One of my bugbears is the way that copper-based broadband has been marketed as fibre optic broadband.
There's a massive difference between the two, but when I raised this with the ASA over a decade ago, I was told by them that the amount of copper in the network compared to the amount of fibre is so small it makes no difference.
However - the laws of physics of an alternating current over copper wire (BT and BT's resellers) or over copper coaxial cable (VirginMedia) are quite different from the laws of physics of a laser beam through glass fibre (Gigaclear, Hyperoptic, B4RN).
Which is why fibre optics are used for undersea trans-ocean cables...
The common starting point for broadband offered on "full-fibre" services is 1000Mbps symmetrical i.e. the same speed uploading or downloading, but is future proofed and much faster speeds can be offered by a simple upgrade.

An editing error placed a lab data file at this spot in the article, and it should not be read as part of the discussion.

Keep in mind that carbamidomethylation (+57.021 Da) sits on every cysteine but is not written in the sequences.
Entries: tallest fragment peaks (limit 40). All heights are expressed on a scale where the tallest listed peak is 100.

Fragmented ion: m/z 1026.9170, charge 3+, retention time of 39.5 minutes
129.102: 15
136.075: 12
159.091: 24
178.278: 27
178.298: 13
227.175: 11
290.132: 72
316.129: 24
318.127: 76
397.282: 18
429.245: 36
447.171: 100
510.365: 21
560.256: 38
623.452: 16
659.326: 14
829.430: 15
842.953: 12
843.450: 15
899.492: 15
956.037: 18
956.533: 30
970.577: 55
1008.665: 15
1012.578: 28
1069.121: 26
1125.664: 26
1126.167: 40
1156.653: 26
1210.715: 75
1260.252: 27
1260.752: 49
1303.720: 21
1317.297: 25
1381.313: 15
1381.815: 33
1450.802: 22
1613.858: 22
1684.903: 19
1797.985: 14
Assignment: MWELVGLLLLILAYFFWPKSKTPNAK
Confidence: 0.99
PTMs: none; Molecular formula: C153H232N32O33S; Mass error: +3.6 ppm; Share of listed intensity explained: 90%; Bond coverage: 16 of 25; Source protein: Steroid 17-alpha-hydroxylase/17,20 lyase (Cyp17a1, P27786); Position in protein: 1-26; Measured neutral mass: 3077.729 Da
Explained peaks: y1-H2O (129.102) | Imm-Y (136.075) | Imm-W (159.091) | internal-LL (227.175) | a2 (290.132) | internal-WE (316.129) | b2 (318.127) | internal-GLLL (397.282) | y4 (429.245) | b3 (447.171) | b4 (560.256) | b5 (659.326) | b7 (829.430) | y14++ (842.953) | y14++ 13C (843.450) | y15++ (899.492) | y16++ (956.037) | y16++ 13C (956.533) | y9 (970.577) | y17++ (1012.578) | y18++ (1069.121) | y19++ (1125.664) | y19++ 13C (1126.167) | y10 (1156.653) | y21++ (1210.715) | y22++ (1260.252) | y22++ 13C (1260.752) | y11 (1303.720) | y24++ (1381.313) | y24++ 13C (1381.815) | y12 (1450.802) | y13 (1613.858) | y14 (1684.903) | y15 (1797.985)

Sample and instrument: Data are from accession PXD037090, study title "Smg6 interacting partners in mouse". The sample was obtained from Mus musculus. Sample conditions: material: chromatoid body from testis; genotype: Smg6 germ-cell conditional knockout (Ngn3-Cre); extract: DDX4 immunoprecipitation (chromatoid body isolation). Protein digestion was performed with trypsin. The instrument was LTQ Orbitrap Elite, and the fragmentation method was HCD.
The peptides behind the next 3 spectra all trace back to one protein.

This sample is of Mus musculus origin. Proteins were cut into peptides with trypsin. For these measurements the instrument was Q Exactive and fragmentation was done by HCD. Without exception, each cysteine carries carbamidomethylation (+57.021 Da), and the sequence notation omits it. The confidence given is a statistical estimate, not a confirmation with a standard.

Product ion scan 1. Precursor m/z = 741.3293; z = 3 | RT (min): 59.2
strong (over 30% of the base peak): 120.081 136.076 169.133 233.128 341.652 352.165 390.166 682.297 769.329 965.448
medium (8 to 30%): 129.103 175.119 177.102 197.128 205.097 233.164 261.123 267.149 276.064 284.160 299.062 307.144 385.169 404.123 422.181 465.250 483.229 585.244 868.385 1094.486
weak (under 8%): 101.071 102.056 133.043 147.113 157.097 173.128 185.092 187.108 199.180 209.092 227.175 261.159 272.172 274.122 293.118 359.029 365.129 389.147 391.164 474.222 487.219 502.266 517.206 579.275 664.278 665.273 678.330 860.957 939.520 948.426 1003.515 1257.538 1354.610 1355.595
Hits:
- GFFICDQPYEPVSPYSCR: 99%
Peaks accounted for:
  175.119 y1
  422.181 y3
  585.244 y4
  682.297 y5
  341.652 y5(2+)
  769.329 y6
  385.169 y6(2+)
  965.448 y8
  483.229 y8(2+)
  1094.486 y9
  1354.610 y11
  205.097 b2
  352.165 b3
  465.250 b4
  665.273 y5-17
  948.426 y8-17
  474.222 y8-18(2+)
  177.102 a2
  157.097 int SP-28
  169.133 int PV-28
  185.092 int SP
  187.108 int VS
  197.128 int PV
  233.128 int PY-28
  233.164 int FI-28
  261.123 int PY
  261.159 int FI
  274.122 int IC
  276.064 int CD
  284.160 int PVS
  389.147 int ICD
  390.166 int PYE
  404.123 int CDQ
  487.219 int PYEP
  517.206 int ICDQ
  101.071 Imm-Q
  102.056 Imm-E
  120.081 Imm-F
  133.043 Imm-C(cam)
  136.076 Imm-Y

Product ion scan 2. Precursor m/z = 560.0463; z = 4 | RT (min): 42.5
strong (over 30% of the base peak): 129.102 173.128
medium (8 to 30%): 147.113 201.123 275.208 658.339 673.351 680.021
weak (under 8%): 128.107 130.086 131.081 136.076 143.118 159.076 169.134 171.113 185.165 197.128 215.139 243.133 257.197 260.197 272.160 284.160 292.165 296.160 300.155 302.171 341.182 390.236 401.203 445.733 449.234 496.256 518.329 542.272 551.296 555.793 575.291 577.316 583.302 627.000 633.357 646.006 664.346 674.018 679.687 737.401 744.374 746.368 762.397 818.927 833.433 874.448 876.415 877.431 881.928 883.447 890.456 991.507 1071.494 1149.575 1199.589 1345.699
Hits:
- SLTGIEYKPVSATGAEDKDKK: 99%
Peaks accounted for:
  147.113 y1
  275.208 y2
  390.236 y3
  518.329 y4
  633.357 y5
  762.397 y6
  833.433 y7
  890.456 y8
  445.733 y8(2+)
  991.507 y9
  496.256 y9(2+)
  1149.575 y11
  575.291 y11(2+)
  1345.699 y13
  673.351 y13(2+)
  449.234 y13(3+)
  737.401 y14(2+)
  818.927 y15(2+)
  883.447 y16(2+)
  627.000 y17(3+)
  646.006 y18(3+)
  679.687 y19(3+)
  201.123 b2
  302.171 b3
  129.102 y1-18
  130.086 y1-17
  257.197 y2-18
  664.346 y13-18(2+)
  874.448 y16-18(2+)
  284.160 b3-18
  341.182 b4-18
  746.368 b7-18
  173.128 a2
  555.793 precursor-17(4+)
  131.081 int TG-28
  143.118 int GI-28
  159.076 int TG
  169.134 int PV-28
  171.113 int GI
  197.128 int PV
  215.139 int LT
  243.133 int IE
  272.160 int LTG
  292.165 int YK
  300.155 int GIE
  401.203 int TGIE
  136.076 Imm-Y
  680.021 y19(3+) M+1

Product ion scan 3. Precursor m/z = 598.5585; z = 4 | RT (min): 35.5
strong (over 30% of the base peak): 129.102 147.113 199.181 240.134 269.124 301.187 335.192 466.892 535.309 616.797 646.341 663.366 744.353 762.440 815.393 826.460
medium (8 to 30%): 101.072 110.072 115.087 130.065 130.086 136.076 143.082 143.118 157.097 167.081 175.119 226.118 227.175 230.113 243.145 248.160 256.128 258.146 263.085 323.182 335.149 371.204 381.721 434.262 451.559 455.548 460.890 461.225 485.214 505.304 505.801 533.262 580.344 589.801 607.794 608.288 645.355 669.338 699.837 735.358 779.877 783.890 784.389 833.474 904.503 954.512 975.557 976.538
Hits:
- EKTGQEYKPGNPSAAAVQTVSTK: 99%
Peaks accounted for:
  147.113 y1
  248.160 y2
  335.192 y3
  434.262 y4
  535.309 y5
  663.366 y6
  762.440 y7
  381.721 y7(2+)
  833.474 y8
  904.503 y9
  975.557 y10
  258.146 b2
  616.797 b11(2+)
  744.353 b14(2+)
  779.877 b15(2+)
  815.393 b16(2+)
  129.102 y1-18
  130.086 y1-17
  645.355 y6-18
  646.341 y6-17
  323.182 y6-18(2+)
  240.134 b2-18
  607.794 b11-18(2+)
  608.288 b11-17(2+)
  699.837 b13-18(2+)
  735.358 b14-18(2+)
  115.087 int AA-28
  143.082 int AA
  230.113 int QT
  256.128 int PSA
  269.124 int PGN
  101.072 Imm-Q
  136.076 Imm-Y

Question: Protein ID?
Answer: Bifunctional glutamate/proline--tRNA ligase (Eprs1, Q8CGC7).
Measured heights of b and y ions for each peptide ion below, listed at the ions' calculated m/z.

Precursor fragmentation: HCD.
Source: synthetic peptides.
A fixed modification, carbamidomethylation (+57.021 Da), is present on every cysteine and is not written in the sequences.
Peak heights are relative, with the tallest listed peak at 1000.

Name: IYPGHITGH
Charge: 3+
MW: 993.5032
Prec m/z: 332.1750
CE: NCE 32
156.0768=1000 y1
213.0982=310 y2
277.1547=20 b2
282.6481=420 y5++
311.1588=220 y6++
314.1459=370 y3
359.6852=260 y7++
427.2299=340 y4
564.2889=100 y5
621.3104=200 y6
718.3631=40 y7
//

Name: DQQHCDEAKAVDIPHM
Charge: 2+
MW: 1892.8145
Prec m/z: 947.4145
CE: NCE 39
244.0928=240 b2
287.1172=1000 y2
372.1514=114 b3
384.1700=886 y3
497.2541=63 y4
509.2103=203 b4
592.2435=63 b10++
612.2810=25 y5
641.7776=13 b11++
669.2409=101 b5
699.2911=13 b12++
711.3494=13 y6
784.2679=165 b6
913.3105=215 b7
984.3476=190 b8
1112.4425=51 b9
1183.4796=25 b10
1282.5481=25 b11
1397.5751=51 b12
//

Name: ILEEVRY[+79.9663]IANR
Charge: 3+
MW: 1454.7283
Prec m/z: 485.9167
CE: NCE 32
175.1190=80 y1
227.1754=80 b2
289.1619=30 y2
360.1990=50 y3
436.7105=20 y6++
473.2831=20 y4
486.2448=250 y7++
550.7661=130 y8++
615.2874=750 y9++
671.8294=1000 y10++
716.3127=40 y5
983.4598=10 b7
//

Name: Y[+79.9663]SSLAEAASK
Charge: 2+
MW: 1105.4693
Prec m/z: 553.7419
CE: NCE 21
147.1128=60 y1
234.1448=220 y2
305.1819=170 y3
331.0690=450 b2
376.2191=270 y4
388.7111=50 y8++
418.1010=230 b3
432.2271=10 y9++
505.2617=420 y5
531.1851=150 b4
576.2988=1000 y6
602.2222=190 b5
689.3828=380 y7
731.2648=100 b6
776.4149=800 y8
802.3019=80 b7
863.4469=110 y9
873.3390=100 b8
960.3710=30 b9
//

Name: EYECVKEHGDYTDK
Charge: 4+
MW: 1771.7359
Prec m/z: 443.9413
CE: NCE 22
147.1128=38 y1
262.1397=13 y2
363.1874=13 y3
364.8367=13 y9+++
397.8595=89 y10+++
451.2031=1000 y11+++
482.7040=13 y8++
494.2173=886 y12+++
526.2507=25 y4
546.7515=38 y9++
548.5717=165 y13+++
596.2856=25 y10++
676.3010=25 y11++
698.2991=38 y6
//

But more importantly, this also means that you get pretty much the same speed irrespective of where you live - on top of a mountain or in the middle of London.
In my view there should be a clear distinction in the marketing of services based on copper and those that are pure or "full" fibre and this review is long overdue.